Lean on Mentors
Try New Things
This is my advice to teachers and my personal mantra. In the weeks leading up to the new school year, I decided to set aside my long “to do” list, and spend time pouring over incredible professional texts namely Katie Egan Cunningham’s Start with Joy: Designing Literacy Learning for Student Happiness and Leading Literate Lives: Habits and Mindsets for Reimagining Classroom Practice by Stephanie Affinito. I read with my notebook beside me and wrote my vision for bringing tenets of these books into my classroom. In the coming weeks, I’ll be sharing some concrete ways these mentors inspired me to try new things and ultimately, trust myself to design lessons that engaged and connected my students.
Lesson: Creating a culture of kindness
Below is a lesson sequence I designed and developed last week with my students. The lessons’ intentions are to engage students in the joyful literacy practices of exploration and expression while also building a class culture based on kindness and compassion.
Day 1: Introduce the poem and generate ideas
1. Read the poem, “Kindness” in Dictionary for a Better World by Irene Latham and Charles Waters. I read it aloud twice.
2. Students turn and talk about the poem. When needed, you might use the following prompts:
“What are you thinking?
What are you wondering?
What do you picture in your mind?
What line did you need to hear today?
What do the poets, Irene Latham and Charles Waters say about kindness? How do they define it?
3. Discuss how kindness is a verb. It is the small actions we do to show we care.
4. Look out for acts of kindness that you witness in the next 24 hours and pledge to practice them.
Day 2: The breath and white space
1. Read the poem again and invite students to join in.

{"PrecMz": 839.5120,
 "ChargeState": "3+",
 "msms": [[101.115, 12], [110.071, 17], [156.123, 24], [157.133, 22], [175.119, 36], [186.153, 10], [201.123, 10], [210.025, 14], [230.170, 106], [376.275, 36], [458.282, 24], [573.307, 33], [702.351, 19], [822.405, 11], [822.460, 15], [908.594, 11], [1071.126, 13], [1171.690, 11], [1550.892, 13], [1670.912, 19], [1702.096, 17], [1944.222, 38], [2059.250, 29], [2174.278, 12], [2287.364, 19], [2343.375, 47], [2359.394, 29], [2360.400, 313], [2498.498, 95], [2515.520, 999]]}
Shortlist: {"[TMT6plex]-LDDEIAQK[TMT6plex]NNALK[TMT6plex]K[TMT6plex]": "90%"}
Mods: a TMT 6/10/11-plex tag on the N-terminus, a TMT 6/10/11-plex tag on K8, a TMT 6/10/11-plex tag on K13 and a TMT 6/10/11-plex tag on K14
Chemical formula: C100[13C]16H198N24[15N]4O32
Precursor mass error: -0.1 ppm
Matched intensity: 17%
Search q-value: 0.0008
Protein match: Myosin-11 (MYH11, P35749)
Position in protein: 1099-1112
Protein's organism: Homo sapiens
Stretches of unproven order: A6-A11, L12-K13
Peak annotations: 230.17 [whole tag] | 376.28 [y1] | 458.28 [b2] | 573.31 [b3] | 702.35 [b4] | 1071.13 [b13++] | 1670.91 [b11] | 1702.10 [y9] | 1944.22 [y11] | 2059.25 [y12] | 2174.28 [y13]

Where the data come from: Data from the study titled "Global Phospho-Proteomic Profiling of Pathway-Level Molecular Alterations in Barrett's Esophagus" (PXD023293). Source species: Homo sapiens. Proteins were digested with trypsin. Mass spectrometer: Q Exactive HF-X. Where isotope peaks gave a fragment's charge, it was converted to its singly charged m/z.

2. Talk about white space and how it is the poets’ way of telling us to take a breath. **To illustrate this I grabbed my breathing ball and used it to guide the length of our breath in those spaces.
3. Group students into 3 groups (I counted off by 3s for the three stanzas) and have each group practice reading their stanza together.
4. Talk about word choice and the impact of words in conveying the meaning of the poem.
Day 3: Movement to explore the meaning more deeply
1. Read the poem together again.
2. Stand up! ** We came in front of our desks (desks are arranged in a circle which I find allows space for lots of movement).
3. Brainstorm movement that expresses the meaning of each stanza. **I wish I could show you here but my favorite was the last line when students extended open hands outward to express offering someone the larger half of a sandwich. It was magical and by the end, every student knew the poem by heart. I recorded their performance of the poem and shared it with families.
Day 4: Write your own kindness poems and perform them with movement. Teachers, jump in and write your own poem too!
Note: One of the many things I love about this lesson sequence is how it communicates that poetry is meant to be shared and read-aloud!
Last night I was rereading The Dot by Peter Reynolds in preparation for International Dot Day tomorrow and when I came to the line: “Just make a mark and see where it takes you,” I realized how this applies to our teaching. As teachers, we have so much knowledge and intuition for what kids need. Sometimes we just need to try something new and see where it takes us and our students.